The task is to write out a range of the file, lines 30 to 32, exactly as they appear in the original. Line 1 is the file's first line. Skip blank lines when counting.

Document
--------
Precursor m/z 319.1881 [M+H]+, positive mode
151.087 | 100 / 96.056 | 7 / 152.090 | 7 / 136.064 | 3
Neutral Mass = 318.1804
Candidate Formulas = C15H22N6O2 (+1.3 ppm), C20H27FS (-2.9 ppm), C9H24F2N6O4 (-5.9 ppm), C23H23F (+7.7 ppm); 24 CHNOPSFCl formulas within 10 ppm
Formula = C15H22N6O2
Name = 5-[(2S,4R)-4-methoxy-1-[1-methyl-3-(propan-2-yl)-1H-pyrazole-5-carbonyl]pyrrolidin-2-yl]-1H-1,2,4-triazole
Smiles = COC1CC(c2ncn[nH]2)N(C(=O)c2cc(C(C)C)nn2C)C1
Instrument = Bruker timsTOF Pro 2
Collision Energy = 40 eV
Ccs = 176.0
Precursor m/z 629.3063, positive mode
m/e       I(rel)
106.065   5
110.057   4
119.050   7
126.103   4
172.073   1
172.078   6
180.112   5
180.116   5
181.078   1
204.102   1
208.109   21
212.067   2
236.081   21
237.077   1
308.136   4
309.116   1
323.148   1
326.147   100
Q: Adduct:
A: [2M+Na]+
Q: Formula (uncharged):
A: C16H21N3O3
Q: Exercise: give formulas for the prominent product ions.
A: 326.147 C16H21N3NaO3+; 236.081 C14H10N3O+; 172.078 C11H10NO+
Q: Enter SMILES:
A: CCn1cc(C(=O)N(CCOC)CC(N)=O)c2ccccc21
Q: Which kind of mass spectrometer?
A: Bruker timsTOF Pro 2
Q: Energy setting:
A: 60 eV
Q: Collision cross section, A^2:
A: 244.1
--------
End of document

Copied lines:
326.147   100
Q: Adduct:
A: [2M+Na]+